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      Treasury Board president Tony Clement has suggested that public servants are abusing the current sick-leave system, leading to higher rates of absenteeism among federal bureaucrats than their counterparts in the private sector.

      Public servants take similar amount of sick days as private sector: Report

      OTTAWA—A report from the Parliamentary Budget Office will find no significant difference between paid sick leave in the public and private sectors, the Star has learned.

      The report, to be released by the PBO in Ottawa on Thursday, is expected to show that public servants take a similar amount of paid sick days as counterparts in comparable private sector organizations.

      The findings complicate Treasury Board President Tony Clement’s position that public servants are abusing the current sick-leave system, leading to higher rates of absenteeism among federal bureaucrats than their counterparts in the private sector.

      Sources with knowledge of the report said it will dispute Treasury Board claims that public servants take an average of 18.2 paid and unpaid days off annually, saying the number includes things like long-term disability, work place injuries, or unpaid sick leave.

      Unions have already taken issue with that estimate, putting the number closer to 11 days a year. The Public Service Alliance of Canada, which represents approximately 180,000 unionized workers, claims a relatively small amount of long-term disability claims drastically skew the Treasury Board numbers.

      The PBO’s analysis will likely become an important baseline for the debate between Clement and the 27 bargaining units heading into contract talks with Ottawa in 2014. Clement has made sick-leave reform the main point of those contract talks, while unions are digging in their heels and vowing to fight any changes.

      “We’re not in a race to the bottom, and we’re not in concession bargaining. We’re not prepared to give up our sick leave,” Robyn Benson, the national president of PSAC, said in an interview Wednesday.

      “We have time and time again said that Mr. Clement is incorrect. Our members do not abuse sick leave . . . . Mr. Clement has said we use upwards of 18 days a year when we only actually earn 15.”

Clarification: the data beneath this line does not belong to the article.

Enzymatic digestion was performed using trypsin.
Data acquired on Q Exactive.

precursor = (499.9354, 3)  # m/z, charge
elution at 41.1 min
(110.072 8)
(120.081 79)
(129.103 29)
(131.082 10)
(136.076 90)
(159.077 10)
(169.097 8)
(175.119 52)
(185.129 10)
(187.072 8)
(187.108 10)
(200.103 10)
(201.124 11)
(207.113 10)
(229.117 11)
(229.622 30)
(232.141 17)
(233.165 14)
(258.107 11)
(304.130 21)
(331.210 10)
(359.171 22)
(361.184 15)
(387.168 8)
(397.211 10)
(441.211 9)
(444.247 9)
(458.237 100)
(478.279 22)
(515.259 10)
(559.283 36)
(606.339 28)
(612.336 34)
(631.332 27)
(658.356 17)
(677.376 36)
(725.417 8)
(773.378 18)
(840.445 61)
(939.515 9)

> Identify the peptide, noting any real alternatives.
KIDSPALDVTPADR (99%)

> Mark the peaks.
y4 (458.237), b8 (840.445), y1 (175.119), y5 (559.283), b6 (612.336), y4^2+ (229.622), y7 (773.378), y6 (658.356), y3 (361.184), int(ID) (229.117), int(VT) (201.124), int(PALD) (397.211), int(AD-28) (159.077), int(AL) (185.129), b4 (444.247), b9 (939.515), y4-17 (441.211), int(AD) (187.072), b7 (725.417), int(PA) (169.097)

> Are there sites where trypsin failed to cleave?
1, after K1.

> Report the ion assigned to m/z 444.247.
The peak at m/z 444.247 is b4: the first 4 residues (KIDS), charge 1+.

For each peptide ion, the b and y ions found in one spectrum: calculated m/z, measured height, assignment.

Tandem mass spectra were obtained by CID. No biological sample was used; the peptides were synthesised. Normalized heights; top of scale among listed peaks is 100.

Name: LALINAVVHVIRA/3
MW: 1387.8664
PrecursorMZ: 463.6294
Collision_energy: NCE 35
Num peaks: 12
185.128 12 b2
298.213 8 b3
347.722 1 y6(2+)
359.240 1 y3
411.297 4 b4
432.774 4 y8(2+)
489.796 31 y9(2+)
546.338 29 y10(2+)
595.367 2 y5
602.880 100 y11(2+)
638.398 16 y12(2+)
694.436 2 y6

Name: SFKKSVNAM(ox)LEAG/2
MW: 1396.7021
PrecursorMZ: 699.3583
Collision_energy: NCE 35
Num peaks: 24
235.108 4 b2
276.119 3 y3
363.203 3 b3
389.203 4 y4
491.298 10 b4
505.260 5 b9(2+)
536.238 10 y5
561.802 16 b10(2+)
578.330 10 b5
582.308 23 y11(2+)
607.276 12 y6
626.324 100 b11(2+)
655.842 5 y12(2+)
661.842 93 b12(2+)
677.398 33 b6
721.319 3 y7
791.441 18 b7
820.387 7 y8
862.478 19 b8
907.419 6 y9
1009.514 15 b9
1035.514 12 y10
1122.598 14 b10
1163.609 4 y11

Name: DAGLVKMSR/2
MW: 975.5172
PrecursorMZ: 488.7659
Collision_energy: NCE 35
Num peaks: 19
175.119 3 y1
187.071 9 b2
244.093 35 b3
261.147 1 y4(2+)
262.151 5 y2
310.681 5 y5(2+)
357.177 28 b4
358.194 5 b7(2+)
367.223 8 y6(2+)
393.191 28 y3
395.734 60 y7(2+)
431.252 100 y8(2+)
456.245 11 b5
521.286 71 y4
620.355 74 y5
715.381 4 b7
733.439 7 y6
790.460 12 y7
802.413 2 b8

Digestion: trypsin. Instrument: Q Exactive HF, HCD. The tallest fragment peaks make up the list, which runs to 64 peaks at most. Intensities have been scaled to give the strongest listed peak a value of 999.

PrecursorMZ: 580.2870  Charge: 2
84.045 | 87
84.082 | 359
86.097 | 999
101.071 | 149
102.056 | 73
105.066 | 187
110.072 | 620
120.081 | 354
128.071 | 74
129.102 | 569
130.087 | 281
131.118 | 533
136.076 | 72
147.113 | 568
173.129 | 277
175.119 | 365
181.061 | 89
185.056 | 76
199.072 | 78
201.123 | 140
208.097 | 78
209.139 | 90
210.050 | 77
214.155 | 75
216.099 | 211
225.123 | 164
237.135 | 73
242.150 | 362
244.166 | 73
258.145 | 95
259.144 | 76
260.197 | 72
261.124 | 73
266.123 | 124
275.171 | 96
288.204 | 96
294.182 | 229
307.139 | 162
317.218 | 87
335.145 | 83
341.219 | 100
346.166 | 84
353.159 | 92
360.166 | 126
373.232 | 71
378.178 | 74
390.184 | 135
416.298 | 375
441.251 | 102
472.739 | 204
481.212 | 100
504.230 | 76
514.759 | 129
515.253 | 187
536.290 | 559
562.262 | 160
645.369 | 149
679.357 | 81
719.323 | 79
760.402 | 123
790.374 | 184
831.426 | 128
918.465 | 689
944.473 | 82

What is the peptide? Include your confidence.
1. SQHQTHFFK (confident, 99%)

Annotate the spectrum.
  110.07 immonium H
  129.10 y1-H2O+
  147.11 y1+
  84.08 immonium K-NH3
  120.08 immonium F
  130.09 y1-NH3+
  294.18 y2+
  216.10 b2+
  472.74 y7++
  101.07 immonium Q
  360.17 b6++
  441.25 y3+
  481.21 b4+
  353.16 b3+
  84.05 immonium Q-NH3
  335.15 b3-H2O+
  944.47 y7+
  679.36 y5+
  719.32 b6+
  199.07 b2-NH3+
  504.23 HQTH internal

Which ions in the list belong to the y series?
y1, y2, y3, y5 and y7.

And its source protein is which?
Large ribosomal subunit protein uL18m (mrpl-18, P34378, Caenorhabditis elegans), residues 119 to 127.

Benson said the Treasury Board has not made the case that there is any issue with the current system in their push for reforms — including explaining their estimate of 18 sick days per year.

      “It’s always very interesting when the government puts out numbers, and then we ask how they come up with it and they don’t have an answer for us,” Benson said. “And we asked the question, and will continue to ask the question, what’s wrong with our sick leave benefits now?”

      Clement did not respond to the Star’s request for comment.

      The Treasury Board president signalled the Conservatives’ desire to crack down on “exceedingly high absenteeism” in the public service in June 2013.

      According to Treasury Board briefing notes, the government feels the current system lacks effective oversight that “can sometime lead to abuses.”

      In the face of pushback from unions, Treasury Board is now looking for private sector consultants to examine their proposed reforms and help sell them to bureaucrats.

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      The PBO report is expected to show that the overall cost of sick-leave benefits has increased over the last number of years, but not simply due to an increase in the number of days public servants call off. Higher salaries compared to previous years, as well as an increase in the total number of workers in the core public service over the last decade, also play a part.

      Salaries and benefits amount to the largest single operating expense for the federal government, coming in at approximately $43 billion annually.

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